Now, with 13th chords we leave out the 11th (also known as the 4th) because it clashes and sounds unharmonious as part of the chord (and it's hard to find enough strings and finger positions to include all these notes anyway). These are the inconsistencies you have to work around.





So with a G13, the "13" (also known as the 6th) suggests that all the notes preceding that number are included (except the 11th for reasons above). Incidentally the 13th is the highest note in the order of chord tones.



So that's G13 above. It would also be G13 with the 11th to complete it fully, but the reasons above explain.
Stacking up extended minor chords

For minor extended chords, such as Am11 and Gm13, it's just the same, except we flatten the 3rd, because a flat 3rd (b3) makes it a minor chord.

So where a major 13th chord will include: R, 3, 5, b7 (dominant 7), 9, (11), 13

...its minor version will include: R, b3, 5, b7, 9, (11), 13 (however, the 11th/4th is not possible in standard tuning whilst also fingering the other notes in the chord).





Delving even deeper into chord theory...


We often refer to extended chords as "stacked" because what we are doing with chords like 13th chords is stacking 3rds. Count the 3rd intervals on the major scale like this...

Root - 3rd = 3rd interval
3rd - 5th = 3rd interval
5th - 7th = 3rd interval
7th - 9th = 3rd interval
9th - 11th = *exception* remember, we leave out the 11th in 13th chords! However, still count this 3rd interval in.
11th - 13th = 3rd interval

So we're stacking 3rds to get the extended 13th chord.

You can also "stack 4ths" to create jazzy sounding fourth chords.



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مُساهمةموضوع: رد: 5-درس انجليزيGuitar chord theory basics   الخميس ديسمبر 10, 2009 12:38 pm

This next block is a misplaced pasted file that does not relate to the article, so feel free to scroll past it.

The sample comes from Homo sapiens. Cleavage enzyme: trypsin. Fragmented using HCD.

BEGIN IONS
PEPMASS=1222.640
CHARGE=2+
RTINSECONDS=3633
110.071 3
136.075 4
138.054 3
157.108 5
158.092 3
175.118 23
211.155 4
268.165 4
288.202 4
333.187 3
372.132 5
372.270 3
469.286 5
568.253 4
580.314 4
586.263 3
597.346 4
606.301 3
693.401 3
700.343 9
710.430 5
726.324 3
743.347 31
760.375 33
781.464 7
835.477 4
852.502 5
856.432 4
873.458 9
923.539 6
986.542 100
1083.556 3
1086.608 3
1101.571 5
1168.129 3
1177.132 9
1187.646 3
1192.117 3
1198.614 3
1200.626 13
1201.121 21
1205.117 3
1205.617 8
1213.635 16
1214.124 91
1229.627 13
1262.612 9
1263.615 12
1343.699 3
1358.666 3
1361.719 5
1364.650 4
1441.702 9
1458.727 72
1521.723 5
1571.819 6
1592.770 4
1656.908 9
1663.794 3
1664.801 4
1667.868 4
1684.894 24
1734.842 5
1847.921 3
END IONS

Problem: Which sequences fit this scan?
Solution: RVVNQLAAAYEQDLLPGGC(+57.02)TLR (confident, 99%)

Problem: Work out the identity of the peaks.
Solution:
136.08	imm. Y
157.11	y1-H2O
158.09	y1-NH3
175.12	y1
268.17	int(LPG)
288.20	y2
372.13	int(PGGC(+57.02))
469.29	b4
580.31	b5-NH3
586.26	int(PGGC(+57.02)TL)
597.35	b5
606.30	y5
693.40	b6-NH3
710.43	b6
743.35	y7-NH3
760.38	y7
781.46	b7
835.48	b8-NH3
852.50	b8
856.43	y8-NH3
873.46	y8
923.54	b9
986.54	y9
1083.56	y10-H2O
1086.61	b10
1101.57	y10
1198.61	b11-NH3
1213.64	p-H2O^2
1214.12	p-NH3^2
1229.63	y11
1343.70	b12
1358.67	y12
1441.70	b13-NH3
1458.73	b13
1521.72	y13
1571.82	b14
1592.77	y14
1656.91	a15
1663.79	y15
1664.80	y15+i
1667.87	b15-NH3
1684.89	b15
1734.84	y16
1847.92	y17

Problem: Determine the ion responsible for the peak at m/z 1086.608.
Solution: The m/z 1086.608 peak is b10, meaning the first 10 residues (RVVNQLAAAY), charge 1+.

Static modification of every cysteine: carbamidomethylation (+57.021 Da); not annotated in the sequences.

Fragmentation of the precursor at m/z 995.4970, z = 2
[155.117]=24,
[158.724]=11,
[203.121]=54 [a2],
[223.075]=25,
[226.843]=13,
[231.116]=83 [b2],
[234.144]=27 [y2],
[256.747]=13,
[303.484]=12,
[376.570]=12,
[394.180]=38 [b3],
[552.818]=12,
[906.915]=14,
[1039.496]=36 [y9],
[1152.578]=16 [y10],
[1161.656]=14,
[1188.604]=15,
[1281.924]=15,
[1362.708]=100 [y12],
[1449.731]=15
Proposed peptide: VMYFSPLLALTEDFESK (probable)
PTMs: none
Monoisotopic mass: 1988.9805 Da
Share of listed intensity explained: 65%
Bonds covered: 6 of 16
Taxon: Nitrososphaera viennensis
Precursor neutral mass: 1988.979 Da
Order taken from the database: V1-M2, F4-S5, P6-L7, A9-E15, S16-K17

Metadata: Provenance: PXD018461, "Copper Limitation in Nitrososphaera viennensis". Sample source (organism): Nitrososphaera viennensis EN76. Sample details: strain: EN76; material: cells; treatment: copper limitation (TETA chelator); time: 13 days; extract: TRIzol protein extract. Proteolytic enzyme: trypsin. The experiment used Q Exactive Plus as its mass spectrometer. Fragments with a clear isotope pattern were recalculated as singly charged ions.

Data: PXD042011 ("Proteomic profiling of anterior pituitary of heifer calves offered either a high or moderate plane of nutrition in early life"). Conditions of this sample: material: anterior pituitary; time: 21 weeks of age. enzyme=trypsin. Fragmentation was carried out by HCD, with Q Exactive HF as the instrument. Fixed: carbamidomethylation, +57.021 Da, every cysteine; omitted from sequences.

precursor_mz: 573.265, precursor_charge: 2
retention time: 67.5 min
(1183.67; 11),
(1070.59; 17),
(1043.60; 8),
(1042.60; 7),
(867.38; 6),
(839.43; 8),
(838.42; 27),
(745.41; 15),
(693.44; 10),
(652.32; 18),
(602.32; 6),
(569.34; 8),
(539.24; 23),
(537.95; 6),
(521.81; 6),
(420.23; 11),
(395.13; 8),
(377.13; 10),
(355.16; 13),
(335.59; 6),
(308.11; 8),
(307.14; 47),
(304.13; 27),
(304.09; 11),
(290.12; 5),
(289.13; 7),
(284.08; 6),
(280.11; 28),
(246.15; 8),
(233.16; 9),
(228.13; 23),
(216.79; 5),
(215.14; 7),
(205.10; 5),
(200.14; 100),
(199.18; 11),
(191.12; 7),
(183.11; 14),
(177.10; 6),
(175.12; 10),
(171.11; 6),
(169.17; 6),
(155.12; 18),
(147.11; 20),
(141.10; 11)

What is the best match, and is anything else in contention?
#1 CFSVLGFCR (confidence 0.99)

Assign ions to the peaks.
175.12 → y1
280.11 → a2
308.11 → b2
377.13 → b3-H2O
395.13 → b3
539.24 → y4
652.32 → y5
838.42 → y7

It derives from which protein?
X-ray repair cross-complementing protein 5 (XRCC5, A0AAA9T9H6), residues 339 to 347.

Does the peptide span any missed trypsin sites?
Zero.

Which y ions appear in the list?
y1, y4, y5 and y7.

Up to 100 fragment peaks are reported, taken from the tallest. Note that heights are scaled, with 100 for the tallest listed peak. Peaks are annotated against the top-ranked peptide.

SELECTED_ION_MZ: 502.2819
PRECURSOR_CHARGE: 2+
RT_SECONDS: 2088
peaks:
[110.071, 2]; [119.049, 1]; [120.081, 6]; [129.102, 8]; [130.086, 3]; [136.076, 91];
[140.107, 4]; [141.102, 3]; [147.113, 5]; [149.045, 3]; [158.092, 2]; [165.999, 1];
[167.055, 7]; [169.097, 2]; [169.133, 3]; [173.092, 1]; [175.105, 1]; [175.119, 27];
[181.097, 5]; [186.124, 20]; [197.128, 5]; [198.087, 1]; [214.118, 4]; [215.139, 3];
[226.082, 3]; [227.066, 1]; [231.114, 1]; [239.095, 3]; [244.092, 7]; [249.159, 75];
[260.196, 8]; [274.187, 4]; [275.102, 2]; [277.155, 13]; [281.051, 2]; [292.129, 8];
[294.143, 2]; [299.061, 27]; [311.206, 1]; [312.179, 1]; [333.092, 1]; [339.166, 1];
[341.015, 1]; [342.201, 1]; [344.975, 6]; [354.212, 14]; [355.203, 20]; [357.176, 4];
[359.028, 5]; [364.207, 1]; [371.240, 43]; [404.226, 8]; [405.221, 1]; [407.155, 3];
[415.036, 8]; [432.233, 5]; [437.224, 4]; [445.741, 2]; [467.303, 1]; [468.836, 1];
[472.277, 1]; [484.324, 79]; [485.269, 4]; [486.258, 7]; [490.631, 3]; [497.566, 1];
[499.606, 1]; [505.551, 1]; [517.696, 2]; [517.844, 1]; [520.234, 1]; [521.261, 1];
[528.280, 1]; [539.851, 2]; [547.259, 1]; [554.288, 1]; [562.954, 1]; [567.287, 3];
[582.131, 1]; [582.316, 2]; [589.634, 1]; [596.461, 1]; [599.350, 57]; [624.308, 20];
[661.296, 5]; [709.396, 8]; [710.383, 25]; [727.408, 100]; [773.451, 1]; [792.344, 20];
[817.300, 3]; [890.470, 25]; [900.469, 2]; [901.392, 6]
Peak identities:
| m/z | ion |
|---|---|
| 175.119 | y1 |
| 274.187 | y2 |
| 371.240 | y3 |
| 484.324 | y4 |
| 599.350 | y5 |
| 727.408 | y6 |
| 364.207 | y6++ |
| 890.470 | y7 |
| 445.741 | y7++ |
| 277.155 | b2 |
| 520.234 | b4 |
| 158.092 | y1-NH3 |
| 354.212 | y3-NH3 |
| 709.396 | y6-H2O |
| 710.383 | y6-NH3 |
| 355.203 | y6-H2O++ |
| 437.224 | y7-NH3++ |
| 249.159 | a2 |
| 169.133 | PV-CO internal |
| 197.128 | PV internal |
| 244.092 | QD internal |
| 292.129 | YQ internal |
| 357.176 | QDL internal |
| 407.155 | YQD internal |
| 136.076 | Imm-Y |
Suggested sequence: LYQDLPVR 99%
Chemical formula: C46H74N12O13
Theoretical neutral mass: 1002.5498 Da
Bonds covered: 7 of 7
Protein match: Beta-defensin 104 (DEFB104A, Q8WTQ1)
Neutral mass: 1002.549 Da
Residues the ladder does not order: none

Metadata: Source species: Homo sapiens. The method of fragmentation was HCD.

Guitar Chord Theory
Part 5 - Chord Voicings



Now you need to focus on how to construct chords, using your chord theory knowledge, all over the fretboard to create alternate voicings. This allows you to experiment with a wider choice of chord tones, adding more color to your songwriting (in...theory anyway!)
So in this lesson we'll look at using the major scale and its scale tones in different positions to build chords around those initial shapes.

Have you learned the major scale in 8 different positions? If not, go here (opens in a new window so you can switch to and from it for reference) to find out more.

I will, however, reference those scale shapes with clickable pop-ups (the helpful, non-annoying kind!) during this lesson.

Try out these chord positions below...



13th chords


In part 4 we looked at major 13th chords and how they included the root, 3rd, 5th, dominant 7th (b7), 9th and 13th (also the 6th) from the major scale of tones. The 11th is left out because it clashes with the rest of the chord as dissonant.

Below are a couple of ways, voicings, you could play the chord A13...

From the "boxed" major scale shape on the E string (click here for reference)





See how this is taken from the standard "E shape" barre chord, using the appropriate tones from the major scale to create the 13th. (remember, no 11th (4th) included because it doesn't sound too harmonious - this is an exception)

From the "descending" major scale shape on the E string (click here for reference)